Film review: District 9 (2009), directed by Neill Blomkamp
Aliens – nicknamed “prawns” because of what they look like – decided a couple of decades ago to park their mothership over Johannesburg and disembarked, as there was some issues with it. They were put in a ghetto, named “District 9”, to be out of the way of humans. As you would expect in a poor area there are criminals, illegal weapons, and even interspecies prostitution (!). They don’t trade with money, they trade with tins of cat food, as that’s the aliens’ favourite munch.
The powers that be have set up a “District 10” 200-odd kilometres from Johannesburg to really get the aliens out of sight, out of mind, and thus have to serve them all with eviction notices from District 9. In comes Wikus Van De Merwe (Sharlto Copley), a younger, nerdier, more cheerful and naive version of The Office‘s David Brent. Then things Go Seriously Wrong, and Wikus suddenly finds himself on the run …
I was going to say I haven’t got a clue who anyone was, as I didn’t recognise anyone. Well, I take that back. I might not remember the characters too well, but at least I have definitely seen them before! Jed Brophy was in Perfect Strangers (2003) and John Sumner was in The Sinking of the Rainbow Warrior (1992) … both are movies from New Zealand starring Sam Neill.
Which is fitting, considering I was thinking the South African accent sounds a lot like a New Zealand accent. They’re not that far from each other. Sure, there are differences – New Zealand is more similar to Australian and South African sounds more like a Dutch person talking in English. Okay, so the post wasn’t supposed to be about accents.
Moving right along! William Allen Young has been in a lot of things, the one I remember him in being Moesha (1996-2001). Nathalie Boltt was also in a Sam Neill production, actually: as a reporter (uncredited) in The Triangle (2005), and (this is getting quite amusing now) Robert Hobbs was in To the Ends of the Earth (2005). So basically, I’ve seen a whole bunch of the cast members before! I’ve just not noticed them, as I was watching the stuff because of Sam. 🙂
I can’t help but wonder if it’s set in South Africa just because it feels like it quite echoing the Apartheid, but this time it’s humans vs aliens, not white vs black. The aliens and humans have obviously learned each other’s languages, as they can understand one another and communicate. “Aliens are people too!” it feels as if they’re saying. There are alien children, and you can clearly see the aliens reacting in very human ways (grief, care, concern, etc.) to things. Just because we look completely different doesn’t mean we’re all that different below the surface. From just being weird, scaly aliens, you actually find they’re quite easy to empathise with.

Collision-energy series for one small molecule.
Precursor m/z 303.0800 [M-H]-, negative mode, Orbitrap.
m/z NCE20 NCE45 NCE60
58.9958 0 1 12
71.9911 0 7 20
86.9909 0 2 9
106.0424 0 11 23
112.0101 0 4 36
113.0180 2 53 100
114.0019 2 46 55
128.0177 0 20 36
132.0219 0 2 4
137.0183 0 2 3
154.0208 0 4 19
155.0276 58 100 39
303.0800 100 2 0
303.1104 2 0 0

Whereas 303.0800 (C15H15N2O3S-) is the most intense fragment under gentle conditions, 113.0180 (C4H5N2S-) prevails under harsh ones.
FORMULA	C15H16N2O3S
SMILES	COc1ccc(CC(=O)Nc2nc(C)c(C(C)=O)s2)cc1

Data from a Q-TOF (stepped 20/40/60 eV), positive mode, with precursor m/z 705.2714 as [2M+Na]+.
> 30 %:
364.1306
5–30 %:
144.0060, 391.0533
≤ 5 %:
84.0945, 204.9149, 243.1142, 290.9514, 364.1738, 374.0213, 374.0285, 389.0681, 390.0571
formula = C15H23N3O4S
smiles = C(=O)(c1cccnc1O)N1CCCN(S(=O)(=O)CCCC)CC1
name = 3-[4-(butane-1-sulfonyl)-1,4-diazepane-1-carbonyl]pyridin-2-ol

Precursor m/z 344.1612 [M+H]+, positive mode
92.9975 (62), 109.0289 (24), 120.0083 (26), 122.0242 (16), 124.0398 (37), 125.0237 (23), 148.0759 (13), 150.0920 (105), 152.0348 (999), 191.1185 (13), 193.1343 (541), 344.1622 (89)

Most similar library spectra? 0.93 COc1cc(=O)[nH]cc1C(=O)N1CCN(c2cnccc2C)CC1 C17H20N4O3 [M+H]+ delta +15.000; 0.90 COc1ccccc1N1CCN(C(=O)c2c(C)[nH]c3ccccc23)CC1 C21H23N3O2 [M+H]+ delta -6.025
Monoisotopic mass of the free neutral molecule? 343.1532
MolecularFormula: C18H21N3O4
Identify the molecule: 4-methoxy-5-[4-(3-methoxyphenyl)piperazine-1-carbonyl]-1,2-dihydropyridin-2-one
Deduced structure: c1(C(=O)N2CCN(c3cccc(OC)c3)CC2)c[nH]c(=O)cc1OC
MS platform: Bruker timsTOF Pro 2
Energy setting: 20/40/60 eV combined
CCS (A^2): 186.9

While Wikus is an office dork to begin with, he grew on me. Maybe helped that the moustache got lost among stubble. Never did like a man in a moustache.
The film is partially documentary, with interviews of people who tell the backstory around the aliens and with cameras following people in the field; and partially just plain action movie. It’s very realistic in terms of yes, that’s probably what would happen if aliens came to stay. It’s the sort of bureaucracy Douglas Adams liked to make fun of, and quite rightly so!
The story is a bit predictable in that you know exactly what’s going to happen when Things Go Wrong, but it’s still a compelling watch. Sure it’s gory (rated R in the US and 15 in the UK) with people getting blown up left, right and centre in parts [sic!], but all in all, it’s a good movie. If it deserves the current spot of #68 on the IMDb Top 250 list, I’m not sure, but a rating of 8.5 doesn’t seem too far off the mark. It’s a film for thought, but not in an annoying or depressing way.
I could point out that it was produced by Peter Jackson (which would explain all the New Zealanders) and that it’s based on a short film posted on the Internet and such, but does that REALLY matter? What matters is that the movie is out in cinemas right now and is well worth a watch.
5 out of 5 tins of cat food.